In February 2013, a public health website reported that Takeda Pharmaceuticals, manufacturers of the type 2 diabetes drug Actos, secretly surveyed doctors about whether they would prescribe a medication with a bladder cancer warning on it. According to evidence revealed in an Actos lawsuit, the survey results found that such a warning would destroy Actos sales, so the company never implemented it—until 2011, when the FDA pressured them to do so.
This is one of many stories of drug companies allegedly hiding information about health risks from the public. But now, in a new announcement delivered July 24, 2013, representatives of the world’s biggest pharmaceutical companies pledged to become more transparent concerning the data surrounding their drugs.
Is this a true step forward in protecting public safety, or just another tactic by big pharmaceutical companies trying to protect themselves?
Cochrane Collaboration Calls for More Transparency
According to the New York Times, the Cochrane Collaboration, an international network of experts from Oxford, England, The British Medical Journal, and the European Medicines Agency, proposed that starting next year, clinical trial data be released once a drug is approved for marketing. Such a disclosure would reveal not only how the drugs work, but how they may cause dangerous side effects, or may not be as efficacious as the companies would have patients believe.
In response, the Pharmaceutical Research and Manufacturers of America along with individual drug companies argued that publishing such data would reveal trade secrets associated with proprietary research, giving an unfair advantage to competitors. But once the drug has been approved, the Cochrane Collaboration argues that such risks will be manageable.
Initially, most drug companies opposed such a move. GlaxoSmithKline, however, has announced it will share data from all clinical trials since 2000, involving more than 90 drugs. Roche also agreed to release data on controversial flu drug “Tamiflu” as well as other drugs upon request.
Then on July 24, 2013, representatives of the world’s biggest pharmaceutical companies seemed to make an about face when they pledged to release detailed data about their drugs to outside researchers.
Critics say the move is strictly to head off the more extensive disclosure requirements under review in Europe.
FDA Approval Doesn’t Guarantee Safety
The announcement to release study data on drugs was made by two major pharmaceutical trade groups in the U.S. and Europe (PhRMA), and was unanimously approved by member companies. The change is scheduled to take effect on January 1, 2014.
“If these companies truly fulfill these promises,” Dr. Harlan M. Krumholz, a cardiologist at Yale told the Times, “then they will have made an important contribution to science and the common good.”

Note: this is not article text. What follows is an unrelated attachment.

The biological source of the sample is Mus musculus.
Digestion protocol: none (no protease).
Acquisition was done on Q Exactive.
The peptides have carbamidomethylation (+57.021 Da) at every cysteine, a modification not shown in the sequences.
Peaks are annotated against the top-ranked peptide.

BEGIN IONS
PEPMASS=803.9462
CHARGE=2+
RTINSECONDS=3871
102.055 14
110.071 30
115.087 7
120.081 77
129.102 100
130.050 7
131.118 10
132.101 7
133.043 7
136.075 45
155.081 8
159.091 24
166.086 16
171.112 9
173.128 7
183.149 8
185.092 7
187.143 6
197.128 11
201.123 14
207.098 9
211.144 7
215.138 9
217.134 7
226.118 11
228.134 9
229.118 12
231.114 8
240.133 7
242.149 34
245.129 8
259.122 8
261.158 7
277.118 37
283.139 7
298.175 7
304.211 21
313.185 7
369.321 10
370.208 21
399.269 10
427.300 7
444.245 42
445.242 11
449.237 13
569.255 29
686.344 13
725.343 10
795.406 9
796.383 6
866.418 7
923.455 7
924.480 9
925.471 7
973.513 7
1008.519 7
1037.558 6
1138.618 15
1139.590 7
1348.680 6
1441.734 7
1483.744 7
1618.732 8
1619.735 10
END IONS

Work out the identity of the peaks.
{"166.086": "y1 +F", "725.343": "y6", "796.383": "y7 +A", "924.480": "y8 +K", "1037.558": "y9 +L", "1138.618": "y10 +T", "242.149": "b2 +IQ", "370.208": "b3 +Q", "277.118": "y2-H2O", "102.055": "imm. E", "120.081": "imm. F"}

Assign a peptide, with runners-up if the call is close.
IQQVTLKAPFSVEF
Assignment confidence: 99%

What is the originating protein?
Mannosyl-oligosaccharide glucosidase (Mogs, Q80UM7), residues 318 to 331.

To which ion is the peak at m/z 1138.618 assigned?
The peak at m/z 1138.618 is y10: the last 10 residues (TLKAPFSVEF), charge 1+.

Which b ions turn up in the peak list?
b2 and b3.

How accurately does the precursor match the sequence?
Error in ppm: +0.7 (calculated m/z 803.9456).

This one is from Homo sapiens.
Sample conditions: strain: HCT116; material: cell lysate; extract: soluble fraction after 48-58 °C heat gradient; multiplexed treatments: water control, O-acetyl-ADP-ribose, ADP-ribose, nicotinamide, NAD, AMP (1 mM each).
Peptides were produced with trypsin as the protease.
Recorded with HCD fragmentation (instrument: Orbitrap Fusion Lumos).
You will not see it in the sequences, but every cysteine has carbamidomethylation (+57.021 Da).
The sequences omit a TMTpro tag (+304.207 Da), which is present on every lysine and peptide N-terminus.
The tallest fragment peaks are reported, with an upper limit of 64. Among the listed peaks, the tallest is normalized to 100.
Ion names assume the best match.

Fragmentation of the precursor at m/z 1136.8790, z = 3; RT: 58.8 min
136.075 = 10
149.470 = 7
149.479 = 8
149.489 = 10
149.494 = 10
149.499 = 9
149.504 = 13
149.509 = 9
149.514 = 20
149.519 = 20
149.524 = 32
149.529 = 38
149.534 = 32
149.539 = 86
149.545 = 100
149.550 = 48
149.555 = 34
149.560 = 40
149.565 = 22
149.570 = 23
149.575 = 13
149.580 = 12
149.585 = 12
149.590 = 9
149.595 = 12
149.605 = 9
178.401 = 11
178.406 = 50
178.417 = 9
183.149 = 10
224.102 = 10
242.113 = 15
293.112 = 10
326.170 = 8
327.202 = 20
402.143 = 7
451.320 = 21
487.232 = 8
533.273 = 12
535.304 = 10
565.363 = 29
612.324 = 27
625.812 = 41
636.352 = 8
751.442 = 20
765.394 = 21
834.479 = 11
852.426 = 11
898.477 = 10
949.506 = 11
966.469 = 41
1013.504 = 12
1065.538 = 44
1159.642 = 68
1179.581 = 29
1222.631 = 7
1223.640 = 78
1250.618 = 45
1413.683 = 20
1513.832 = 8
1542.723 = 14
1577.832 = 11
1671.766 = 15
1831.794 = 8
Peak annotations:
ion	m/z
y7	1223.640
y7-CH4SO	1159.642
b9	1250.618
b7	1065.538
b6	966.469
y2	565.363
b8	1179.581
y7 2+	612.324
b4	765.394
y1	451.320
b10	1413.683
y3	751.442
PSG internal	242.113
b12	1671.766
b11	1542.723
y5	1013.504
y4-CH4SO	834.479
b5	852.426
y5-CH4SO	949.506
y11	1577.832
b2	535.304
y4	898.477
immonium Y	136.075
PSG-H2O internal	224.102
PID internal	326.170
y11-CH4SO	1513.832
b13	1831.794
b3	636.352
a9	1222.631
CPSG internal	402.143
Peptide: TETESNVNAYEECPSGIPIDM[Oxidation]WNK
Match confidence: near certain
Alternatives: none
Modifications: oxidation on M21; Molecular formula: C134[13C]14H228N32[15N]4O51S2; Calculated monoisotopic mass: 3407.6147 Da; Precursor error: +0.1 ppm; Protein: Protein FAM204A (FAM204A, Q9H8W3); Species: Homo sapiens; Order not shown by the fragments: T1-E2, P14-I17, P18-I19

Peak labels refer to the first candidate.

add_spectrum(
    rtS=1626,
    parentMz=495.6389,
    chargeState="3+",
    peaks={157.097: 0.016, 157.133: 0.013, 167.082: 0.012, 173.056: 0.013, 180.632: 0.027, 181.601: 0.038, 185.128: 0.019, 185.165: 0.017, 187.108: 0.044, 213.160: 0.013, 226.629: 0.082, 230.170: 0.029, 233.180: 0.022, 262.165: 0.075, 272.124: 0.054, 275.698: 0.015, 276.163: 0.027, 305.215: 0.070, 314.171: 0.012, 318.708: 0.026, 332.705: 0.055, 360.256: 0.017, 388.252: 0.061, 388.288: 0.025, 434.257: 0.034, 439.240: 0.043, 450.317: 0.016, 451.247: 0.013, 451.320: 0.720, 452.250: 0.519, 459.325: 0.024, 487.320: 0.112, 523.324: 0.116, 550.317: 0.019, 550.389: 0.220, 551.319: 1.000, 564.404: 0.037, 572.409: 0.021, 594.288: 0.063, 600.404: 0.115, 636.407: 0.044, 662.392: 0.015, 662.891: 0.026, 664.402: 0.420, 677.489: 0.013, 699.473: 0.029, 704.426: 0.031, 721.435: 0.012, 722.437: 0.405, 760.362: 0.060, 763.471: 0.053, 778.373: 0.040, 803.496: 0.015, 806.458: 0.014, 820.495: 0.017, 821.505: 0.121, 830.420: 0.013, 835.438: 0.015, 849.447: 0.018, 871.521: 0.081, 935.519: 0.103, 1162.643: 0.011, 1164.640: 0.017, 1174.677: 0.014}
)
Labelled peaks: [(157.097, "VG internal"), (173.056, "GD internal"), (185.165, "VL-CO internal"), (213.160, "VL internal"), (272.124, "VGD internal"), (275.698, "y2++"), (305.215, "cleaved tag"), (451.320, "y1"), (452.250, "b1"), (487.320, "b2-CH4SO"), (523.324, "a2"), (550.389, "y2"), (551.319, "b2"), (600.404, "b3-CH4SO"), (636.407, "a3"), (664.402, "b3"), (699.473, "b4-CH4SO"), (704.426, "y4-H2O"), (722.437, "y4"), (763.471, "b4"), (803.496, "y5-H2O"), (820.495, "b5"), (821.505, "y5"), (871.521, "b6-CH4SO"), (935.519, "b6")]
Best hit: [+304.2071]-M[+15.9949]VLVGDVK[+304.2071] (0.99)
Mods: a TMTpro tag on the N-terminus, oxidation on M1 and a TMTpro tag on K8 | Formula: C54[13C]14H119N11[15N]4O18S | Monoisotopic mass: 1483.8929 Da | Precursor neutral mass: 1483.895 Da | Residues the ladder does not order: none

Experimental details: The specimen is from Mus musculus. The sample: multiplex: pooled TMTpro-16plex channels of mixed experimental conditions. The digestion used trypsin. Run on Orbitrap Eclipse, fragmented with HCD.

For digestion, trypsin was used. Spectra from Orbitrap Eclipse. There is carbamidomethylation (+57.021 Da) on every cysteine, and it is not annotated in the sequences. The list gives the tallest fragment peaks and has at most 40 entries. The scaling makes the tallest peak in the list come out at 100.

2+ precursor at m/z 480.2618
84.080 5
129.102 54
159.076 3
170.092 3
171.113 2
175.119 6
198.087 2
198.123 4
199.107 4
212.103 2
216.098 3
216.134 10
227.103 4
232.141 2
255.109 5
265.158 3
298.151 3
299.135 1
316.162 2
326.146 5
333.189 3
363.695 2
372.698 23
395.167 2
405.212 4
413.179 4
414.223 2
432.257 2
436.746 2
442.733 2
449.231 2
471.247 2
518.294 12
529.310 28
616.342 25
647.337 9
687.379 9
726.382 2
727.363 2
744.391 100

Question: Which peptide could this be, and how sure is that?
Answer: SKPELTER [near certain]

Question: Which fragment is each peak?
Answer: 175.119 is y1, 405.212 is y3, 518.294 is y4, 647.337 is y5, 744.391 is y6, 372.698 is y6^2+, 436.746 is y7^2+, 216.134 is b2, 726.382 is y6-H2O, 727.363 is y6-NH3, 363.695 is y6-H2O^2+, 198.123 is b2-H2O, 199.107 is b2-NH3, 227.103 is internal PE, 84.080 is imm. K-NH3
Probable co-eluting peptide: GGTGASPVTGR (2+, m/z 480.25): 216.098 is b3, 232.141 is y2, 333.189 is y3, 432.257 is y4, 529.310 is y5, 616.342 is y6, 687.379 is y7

It’s not all on the up-and-up with PhRMA, however, according to some sources. Back in February when they were opposed to this idea, the group said that releasing such data would encourage patients to second-guess regulatory agencies. FDA approval is supposed to signal to patients that drugs are safe. Why make patients question that approval?
Yet the number of lawsuits filed around the country against such manufacturers as Takeda, Bayer, and Pfizer show that FDA approval doesn’t guarantee that a medication has been thoroughly studied or proven safe for all populations. Post-marketing studies have revealed again and again that manufacturers release products before being fully aware of their potential side effects, some of which can be extremely serious or even deadly. Court documents have indicated that some companies may become aware of the risks, but choose to remain quiet about them.
Mobilizing to Block True Transparency
The new proposal released by PhRMA is their alternative to the proposals under consideration in Europe—which would have fewer restrictions on the data. Under the PhRMA plan, outside “independent” panels would consider requests from “qualified” researchers, which would have to provide reports for how they plan to use the data.
Would these panels be truly independent? That remains to be seen. Meanwhile, Europe continues to push forward reviewing their own plan for disclosure, but already, according to a report in The Guardian, pharmaceutical companies are mobilizing to try to block it. They’ve enlisted patient groups to spread the word that non-scientific re-use of data could cause unnecessary health scares.
Considering the thousands of patients harmed by less-than-full disclosure, it seems that openness is more important for patient safety.
Exclusively focused on representing plaintiffs—especially in mass tort litigation—Roopal Luhana prides herself on providing unsurpassed professional legal services in pursuit of the specific goals of her clients and their families. While she handles complex cases nationwide on behalf of consumers, Ms. Luhana resides with her family in Brooklyn, New York.